In a “parable” I wrote some time back, I indicated that it made sense for companies such as Google to build their own international backhaul capacity or enter into joint ventures to build the cables. Telegeography says it is so: But there is a cautionary note. A lot of the build—or a lot of the demand for new capacity build is coming from content providers. Really big content providers. And within that group just a handful of companies.
It seems everyone is talking about digital platforms and digital labor. This is not surprising, given the amount of news Uber alone is creating in many countries, including the ones LIRNEasia works in. Everyone is worried about the impacts on labor and working conditions, while some are optimistic about the welfare effects created, especially for consumers who now have more choice and often cheaper rides. Last year we completed the Sri Lanka part of a project looking at a specific type of platform-enabled economic activity that completes a transition with the buyer and seller never meeting – that of on online freelancing and microwork. We are now looking at the same phenomena in India, and will soon start the same research in Myanmar.
When people were getting their knickers in a twist in relation to Y2K problem, I was in government. I used to get a lot of questions about it. Part of my job was to prepare for all eventualities, without creating unnecessary panic. My response Y2K hype always included reference to a Sinhala aphorism about people who slept on mats on the floor had little to fear about falling off beds. Appears that logic will not apply to cyber warfare.
I have been asked several times about the feasibility of national online freelancing platforms. There are a few in Sri Lanka. According to this report, it appears that a platform has emerged in Myanmar too. First prize goes to Honey Mya Win. She founded her startup with her programmer sister less than a year ago after quitting her job with a Chinese telecom firm.
According to information obtained from the Facebook advertising portal, we calculate that 29 percent of Myanmar’s population has a Facebook account. I wanted to cross check from our 2016 survey. We found 35 percent of the mobile users were also Facebook users. The base here is smaller (not the entire population by telephone users in the 15-65 age group). So obviously, our number has to be higher than 29.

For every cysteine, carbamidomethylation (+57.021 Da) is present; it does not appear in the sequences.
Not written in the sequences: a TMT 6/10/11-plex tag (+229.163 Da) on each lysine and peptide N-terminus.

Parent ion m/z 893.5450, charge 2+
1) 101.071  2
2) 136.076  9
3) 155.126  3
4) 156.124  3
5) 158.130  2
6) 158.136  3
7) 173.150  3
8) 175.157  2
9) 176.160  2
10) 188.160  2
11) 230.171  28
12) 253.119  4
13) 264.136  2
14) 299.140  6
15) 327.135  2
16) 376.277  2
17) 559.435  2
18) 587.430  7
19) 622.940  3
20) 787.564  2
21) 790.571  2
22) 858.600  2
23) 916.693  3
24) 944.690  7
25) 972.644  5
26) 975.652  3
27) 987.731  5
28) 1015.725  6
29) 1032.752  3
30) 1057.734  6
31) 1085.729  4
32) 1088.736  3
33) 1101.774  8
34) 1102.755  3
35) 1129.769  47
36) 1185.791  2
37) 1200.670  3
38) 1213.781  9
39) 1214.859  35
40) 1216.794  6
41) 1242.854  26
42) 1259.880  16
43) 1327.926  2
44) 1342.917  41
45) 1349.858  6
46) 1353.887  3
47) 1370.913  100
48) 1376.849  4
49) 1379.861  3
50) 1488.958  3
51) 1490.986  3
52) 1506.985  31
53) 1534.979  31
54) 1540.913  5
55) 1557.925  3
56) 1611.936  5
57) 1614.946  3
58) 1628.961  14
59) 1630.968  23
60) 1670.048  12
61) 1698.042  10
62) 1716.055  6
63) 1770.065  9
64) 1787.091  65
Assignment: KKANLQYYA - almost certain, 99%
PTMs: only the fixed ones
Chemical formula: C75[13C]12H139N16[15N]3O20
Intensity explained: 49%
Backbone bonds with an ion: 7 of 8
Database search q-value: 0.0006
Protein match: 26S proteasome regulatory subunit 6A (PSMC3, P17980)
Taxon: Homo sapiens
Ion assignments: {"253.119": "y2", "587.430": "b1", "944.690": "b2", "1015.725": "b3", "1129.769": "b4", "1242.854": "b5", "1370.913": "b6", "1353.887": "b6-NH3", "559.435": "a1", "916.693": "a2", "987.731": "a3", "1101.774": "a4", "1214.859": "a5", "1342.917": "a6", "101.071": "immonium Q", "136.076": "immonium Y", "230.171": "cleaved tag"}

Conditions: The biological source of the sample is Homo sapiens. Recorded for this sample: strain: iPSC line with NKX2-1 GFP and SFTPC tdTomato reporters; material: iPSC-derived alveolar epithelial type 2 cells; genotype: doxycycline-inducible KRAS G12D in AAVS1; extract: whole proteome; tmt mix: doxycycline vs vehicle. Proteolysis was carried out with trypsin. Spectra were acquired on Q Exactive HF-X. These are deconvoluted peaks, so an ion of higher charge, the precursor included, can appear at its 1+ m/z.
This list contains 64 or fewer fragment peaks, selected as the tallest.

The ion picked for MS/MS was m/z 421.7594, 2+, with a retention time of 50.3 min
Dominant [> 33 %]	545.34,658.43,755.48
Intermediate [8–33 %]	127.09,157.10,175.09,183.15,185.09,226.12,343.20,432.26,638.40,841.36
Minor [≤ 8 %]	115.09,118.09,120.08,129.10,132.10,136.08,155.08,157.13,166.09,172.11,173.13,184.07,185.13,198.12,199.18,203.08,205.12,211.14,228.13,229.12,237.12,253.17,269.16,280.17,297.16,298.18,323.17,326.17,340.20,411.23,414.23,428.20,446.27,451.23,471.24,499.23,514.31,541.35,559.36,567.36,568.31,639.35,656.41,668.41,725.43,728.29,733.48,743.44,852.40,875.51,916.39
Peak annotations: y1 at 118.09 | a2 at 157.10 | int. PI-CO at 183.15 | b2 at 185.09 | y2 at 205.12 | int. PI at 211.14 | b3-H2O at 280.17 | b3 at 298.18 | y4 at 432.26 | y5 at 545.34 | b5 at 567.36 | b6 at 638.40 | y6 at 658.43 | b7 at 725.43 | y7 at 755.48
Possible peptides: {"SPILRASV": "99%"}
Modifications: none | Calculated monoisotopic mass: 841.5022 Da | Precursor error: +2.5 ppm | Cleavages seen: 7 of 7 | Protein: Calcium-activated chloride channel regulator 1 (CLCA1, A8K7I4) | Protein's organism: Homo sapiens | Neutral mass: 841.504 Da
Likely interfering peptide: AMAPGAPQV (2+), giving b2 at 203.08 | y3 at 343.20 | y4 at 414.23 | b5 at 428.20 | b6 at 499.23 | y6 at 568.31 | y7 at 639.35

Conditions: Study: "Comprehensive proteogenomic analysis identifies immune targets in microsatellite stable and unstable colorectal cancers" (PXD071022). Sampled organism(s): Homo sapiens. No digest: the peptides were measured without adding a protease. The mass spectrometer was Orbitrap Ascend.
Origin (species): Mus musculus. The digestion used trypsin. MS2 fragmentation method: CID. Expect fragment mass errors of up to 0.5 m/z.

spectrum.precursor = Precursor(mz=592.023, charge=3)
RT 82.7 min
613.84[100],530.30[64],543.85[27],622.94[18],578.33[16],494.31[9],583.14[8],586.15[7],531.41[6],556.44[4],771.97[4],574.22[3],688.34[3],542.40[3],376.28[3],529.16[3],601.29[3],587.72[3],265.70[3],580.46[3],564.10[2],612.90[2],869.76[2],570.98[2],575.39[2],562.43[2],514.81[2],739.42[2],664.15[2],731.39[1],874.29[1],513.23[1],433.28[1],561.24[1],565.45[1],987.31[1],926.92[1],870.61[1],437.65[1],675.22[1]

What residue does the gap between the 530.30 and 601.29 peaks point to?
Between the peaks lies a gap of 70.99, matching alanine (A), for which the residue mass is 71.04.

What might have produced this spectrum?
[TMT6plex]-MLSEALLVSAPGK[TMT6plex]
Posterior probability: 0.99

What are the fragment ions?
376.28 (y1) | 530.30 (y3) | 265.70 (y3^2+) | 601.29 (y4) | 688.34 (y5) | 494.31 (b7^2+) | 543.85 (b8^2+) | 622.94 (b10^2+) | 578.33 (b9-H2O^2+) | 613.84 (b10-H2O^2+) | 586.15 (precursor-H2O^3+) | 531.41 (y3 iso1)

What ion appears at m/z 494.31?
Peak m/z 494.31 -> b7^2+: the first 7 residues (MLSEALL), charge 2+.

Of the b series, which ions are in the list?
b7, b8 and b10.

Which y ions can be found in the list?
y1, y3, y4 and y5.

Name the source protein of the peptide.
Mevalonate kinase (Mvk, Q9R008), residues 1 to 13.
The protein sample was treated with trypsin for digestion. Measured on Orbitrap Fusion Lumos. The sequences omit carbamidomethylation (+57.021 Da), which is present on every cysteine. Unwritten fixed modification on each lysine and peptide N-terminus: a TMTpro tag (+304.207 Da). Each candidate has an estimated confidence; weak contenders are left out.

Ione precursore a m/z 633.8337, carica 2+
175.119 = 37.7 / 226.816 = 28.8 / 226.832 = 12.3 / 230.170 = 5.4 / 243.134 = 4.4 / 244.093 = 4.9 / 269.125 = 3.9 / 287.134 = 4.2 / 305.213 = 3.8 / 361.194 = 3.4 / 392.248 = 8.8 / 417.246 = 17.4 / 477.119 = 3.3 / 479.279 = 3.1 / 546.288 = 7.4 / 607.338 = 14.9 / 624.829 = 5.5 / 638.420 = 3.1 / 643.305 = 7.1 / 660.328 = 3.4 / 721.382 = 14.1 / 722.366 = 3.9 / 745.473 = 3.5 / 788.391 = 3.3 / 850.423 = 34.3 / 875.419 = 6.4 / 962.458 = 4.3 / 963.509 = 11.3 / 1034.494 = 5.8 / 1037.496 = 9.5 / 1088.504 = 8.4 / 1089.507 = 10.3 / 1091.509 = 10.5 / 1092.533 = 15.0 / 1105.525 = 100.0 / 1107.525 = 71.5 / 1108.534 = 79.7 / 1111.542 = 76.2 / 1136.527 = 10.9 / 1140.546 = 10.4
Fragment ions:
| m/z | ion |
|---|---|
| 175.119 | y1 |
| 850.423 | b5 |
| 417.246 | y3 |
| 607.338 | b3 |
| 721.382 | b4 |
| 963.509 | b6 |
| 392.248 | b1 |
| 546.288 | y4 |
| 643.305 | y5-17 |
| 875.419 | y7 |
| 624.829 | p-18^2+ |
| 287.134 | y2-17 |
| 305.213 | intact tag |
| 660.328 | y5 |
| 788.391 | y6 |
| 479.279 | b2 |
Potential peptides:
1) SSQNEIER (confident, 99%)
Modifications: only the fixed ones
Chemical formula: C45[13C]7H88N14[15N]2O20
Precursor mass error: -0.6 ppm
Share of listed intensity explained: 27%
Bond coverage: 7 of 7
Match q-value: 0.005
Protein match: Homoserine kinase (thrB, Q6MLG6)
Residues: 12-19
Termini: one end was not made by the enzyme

I was working on some comparative numbers. Most of these are recent and from reliable, credible sources. Interesting insights. Most people think Facebook use is a subset of Internet use. But in SE Asia, Internet use is always lower than Facebook use.
Micro and small enterprises play an important role in developing countries. Any improvement in their performance is likely to have a significant impact on the poor. Many studies have been conducted on the impact of ICTs on MSME performance. Research Fellow P. Vigneswara Ilavarasan, who has been conducting research on MSMEs for many years, led a team which conducted a systematic review of this research.
As part of our big data work, we’ve been thinking about the opacity of the algorithms we use. The pretty picture and tables that result from the research are persuasive, but if people wanted to know how they were derived, it would not be easy to explain. But then, we have to always think about the alternative. A method may be familiar and may have been used for decades if not centuries. But that does not necessarily make it fair.
Been thinking about AI for a while but realized there was nothing on the record. It’s good to have some record of what we are thinking about, as illustrated by the recent tweet I sent showing our first post following the launch of the iPhone. What is artificial intelligence today? Roughly speaking, it’s technology that takes in huge amounts of information from a specific domain (say, loan repayment histories) and uses it to make a decision in a specific case (whether to give an individual a loan) in the service of a specified goal (maximizing profits for the lender). Think of a spreadsheet on steroids, trained on big data.